Are Contemporary Renaissance Florentine Histories Sociological?
by Daniel O'hEidhin
This is a relatively long one, but any opinions valued as always!
Question: Are contemporary Renaissance Florentine histories sociological?
Embedded within contemporary Renaissance Florentine histories are pronounced empirical sociological prototypes and observations. There are three main sociological trends that recur within the histories, and naturally, at times, they overlap with one another: firstly, contemporary Renaissance Florentine histories are histories of domination; secondly, the evolution and application of providence and fortune; and lastly, contemporary Renaissance Florentine histories are histories of decay and renewal. There have been assertions that the Quattrocento saw a dramatic evolution in art, with advances in style, technique and motivation, and a parallel change in political thought, historiography, new techniques in historical criticism and changed ideals in human and civic conduct. None, however, take note of the very definite application in historical practice of sociological observation.
The motives for writing these histories have been discussed at length. John R. Hale sees Francesco Guicciardini’s motives as a ‘psychological need to explain the causation of the tragedy of Italy as a whole,’ and Guicciardini’s interest in history was ‘sustained by the scope it offered for moral judgement and general reflection on human nature.’ Guicciardini concurs with this assessment of his motivation: ‘all men will be able to draw many useful lessons both for themselves and for the public good.’ He states his intentions clearly in his Ricordi: ‘past events throw light on the future, because the world has always been the same as it is now, or shall be hereafter… things accordingly repeat themselves, but under changed names and colours so that it is not everyone who can recognise them, but only he who is discerning and who notes and considers them dilligently.’ Louis Green sees similar motives in Goro Dati’s Istoria di Firenze, that ‘history was a source of moral edification, a means of inferring right and proper rules of conduct from a study of the past.’ Dati concurs with this profile by Green, feeling that history was ‘full of fine and useful examples for those to come.’ Many more identical accounts of contemporary Renaissance Florentine historians’ motives are littered throughout the numerous analyses of the works. However, none deal with the pressing matter of method. While all analyses acknowledge the motivation to write the histories as being to assemble a guidebook for future generations, as evidenced in the examples above in the case of Dati and Guicciardini, none mention the model which the historians followed while they attempted to construct a series of discernible patterns from history that could be applied to their present. In doing so, historians have overlooked a vitally important characteristic in the practice of contemporary Renaissance Florentine history.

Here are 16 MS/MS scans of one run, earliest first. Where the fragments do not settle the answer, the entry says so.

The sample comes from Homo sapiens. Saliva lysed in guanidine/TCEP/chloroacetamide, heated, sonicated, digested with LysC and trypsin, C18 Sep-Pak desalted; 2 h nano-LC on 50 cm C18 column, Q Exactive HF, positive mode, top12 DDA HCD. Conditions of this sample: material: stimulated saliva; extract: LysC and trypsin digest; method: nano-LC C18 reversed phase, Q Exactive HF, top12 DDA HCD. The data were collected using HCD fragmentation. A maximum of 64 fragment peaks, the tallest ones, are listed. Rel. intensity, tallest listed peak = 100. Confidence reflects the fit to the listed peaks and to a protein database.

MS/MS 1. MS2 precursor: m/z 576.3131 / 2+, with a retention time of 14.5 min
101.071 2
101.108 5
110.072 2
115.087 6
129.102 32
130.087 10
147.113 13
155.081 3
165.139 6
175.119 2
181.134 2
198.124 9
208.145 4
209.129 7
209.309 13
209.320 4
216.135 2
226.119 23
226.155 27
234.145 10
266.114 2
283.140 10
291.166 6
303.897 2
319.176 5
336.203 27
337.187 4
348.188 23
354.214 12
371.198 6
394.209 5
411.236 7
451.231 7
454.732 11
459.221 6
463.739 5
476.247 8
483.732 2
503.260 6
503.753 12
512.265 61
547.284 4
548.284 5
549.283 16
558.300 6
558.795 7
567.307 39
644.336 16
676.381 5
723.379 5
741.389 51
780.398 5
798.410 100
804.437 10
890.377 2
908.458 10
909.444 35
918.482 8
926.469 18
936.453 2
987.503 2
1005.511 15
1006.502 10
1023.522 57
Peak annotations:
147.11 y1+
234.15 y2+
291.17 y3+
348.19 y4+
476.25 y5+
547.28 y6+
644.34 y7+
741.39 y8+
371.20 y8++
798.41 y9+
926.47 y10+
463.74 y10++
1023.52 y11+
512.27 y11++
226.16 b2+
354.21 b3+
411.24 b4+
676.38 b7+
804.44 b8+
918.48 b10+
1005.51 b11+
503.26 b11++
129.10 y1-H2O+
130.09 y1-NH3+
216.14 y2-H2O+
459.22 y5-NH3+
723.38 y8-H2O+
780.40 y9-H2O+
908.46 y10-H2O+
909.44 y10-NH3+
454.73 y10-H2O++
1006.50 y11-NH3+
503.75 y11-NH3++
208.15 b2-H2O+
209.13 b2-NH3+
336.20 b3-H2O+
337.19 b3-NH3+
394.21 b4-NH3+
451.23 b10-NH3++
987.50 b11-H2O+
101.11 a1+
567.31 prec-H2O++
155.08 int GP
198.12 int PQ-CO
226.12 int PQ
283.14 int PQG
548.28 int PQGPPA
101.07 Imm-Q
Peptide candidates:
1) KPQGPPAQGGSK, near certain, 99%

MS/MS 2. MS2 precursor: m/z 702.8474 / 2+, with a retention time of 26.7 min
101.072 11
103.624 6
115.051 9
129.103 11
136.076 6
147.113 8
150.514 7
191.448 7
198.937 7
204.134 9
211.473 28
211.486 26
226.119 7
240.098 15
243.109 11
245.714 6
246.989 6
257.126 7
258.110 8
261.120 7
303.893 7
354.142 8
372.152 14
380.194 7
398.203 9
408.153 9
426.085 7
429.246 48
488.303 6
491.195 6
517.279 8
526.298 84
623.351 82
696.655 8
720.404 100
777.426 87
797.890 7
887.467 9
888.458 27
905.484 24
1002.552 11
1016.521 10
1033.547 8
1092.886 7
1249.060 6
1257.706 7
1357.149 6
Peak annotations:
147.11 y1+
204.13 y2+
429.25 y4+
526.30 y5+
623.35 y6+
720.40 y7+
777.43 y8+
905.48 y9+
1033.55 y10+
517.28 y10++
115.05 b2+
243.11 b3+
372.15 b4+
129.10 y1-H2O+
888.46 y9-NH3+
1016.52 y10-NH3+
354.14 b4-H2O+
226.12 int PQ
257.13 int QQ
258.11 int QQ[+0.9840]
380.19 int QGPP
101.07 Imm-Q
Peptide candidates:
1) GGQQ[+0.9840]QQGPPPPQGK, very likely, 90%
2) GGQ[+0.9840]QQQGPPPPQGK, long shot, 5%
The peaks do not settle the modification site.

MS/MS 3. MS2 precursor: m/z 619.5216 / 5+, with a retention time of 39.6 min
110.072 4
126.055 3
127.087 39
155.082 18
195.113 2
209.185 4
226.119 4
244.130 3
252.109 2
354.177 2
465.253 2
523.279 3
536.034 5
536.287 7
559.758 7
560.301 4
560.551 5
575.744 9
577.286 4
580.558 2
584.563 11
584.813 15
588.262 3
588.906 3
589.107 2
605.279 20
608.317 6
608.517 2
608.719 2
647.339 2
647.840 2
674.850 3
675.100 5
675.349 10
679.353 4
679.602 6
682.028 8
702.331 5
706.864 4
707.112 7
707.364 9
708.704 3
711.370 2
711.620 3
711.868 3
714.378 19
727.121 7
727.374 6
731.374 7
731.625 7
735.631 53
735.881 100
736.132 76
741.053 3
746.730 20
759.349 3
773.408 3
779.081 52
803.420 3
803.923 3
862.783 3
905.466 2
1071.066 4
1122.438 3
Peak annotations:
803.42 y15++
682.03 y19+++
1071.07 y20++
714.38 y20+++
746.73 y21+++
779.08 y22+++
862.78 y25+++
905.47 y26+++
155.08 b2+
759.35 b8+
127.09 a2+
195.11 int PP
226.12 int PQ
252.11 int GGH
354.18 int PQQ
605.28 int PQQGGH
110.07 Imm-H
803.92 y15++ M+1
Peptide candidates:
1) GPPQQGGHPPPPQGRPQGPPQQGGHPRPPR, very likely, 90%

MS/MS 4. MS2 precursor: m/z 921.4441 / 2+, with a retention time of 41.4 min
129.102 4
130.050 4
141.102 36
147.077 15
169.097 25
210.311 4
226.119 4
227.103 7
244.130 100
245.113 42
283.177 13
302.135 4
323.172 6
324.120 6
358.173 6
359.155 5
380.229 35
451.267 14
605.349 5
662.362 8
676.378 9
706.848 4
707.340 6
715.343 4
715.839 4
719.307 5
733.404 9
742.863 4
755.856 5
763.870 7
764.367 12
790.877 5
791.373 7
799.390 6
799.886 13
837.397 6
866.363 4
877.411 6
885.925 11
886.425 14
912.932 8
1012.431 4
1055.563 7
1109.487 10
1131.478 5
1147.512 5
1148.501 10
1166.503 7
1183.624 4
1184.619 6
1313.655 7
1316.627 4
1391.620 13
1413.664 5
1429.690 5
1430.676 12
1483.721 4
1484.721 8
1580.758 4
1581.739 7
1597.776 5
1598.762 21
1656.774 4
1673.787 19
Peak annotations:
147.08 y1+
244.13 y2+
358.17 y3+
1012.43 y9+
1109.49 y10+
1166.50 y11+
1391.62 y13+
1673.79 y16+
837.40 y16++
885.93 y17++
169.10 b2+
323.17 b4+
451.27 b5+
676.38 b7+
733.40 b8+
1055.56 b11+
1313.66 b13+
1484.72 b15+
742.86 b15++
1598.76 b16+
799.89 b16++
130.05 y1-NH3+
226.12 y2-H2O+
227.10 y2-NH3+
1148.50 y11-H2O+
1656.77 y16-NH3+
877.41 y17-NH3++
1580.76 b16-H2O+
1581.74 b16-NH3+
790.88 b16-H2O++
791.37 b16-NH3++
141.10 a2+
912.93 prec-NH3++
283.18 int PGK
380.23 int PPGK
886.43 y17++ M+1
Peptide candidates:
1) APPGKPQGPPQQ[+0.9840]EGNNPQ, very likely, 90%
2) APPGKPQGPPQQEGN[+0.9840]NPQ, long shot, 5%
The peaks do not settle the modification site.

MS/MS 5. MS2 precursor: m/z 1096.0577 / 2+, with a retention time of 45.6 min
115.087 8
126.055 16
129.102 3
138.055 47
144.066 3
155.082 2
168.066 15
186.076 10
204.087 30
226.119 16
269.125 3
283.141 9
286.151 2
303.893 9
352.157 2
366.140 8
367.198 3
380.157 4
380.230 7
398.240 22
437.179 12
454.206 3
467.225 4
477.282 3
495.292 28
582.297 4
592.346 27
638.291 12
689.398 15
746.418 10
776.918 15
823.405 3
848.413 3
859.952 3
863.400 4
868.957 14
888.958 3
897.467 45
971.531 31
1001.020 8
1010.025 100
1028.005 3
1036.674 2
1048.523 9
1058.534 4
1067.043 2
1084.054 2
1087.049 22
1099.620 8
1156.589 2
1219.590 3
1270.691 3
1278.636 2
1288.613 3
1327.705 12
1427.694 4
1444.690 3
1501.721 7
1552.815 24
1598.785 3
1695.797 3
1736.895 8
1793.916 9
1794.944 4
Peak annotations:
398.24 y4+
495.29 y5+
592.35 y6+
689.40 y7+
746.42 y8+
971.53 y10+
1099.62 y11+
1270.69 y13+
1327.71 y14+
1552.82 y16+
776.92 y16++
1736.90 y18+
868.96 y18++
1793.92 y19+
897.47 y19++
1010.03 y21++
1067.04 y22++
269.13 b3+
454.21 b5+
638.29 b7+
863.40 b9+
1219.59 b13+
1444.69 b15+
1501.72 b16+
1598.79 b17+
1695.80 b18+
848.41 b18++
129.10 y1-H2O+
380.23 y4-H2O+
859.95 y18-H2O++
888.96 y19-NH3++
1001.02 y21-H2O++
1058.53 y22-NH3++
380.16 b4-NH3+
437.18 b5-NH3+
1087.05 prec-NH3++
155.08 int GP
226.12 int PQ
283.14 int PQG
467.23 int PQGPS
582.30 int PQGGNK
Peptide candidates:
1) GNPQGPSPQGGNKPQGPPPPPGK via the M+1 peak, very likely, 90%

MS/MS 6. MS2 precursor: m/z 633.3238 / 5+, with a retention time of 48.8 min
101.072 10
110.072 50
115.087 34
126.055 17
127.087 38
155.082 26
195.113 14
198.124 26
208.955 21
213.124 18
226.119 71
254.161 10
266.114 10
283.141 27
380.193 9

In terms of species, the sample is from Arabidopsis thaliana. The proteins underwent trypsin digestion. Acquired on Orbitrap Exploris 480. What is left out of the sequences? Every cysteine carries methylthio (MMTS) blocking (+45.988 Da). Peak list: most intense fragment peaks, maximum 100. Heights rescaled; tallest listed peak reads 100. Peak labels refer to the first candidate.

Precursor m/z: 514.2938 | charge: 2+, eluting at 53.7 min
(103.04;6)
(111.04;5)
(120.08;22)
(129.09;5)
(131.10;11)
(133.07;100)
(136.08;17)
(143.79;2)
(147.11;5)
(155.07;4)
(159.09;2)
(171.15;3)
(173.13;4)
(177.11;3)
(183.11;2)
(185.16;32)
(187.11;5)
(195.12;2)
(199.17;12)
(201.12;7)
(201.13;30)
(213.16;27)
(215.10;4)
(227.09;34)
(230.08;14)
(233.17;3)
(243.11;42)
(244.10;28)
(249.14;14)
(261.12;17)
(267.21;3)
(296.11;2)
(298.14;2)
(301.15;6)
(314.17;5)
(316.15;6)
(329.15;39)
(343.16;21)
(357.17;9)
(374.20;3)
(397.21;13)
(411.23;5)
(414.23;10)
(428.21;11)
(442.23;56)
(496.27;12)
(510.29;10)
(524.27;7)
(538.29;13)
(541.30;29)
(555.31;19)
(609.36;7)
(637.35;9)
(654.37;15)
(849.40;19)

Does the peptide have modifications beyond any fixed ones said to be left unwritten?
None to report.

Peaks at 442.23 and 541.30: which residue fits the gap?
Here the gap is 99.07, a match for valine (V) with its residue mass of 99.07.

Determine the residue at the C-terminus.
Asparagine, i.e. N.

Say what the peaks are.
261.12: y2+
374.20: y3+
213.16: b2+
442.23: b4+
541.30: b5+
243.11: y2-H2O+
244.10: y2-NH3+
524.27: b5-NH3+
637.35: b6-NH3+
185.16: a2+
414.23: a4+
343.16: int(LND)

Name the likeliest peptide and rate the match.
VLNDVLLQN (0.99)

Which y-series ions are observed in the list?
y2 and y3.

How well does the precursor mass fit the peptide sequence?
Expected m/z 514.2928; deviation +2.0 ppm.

Max Weber is the sociologist most frequently cited by historians. It can also be argued that the central theme of Weber’s sociology is domination. There are three strains of authority in Weber’s theory of domination that legitimises it: rational, traditional and charasmatic. We will pay attention to these three strains when analysing the theme of domination throughout the histories. Rational authority is the belief in the legality of the rule and the right of those in authority to issue commands. Traditional authority is based on an established belief in the sanctity of immemorial traditions. Authority through charisma rests on the devotion of followers to the exemplary character, heroism or special powers of leaders. Domination exists wherever subjects obey the commands of other subjects.
Niccólo Machiavelli notes early on in History of Florence how Urban II could call a crusade, where ‘many kings and people joined them, and contribute money; and many private persons fought under them for their own expense; so great was the influence of reigion in those days upon the minds of men.’ This is the first example of Machiavelli noting how influenced the masses were by their ‘principal ministers.’ This is evident again when two members of the Cancellieri, one of the most prominent families in Pistoia, started fighting over the cutting off of Lore Cancellieri’s hand as revenge for slightly wounding Geri Cancellieri whilst playing; the ‘whole city of Pistoia had become divided.’ These are examples of charisma based authority in the case of Urban II (who had other-worldly powers) and traditional authority in the case of the prominent Cancellieri family in Pistoia.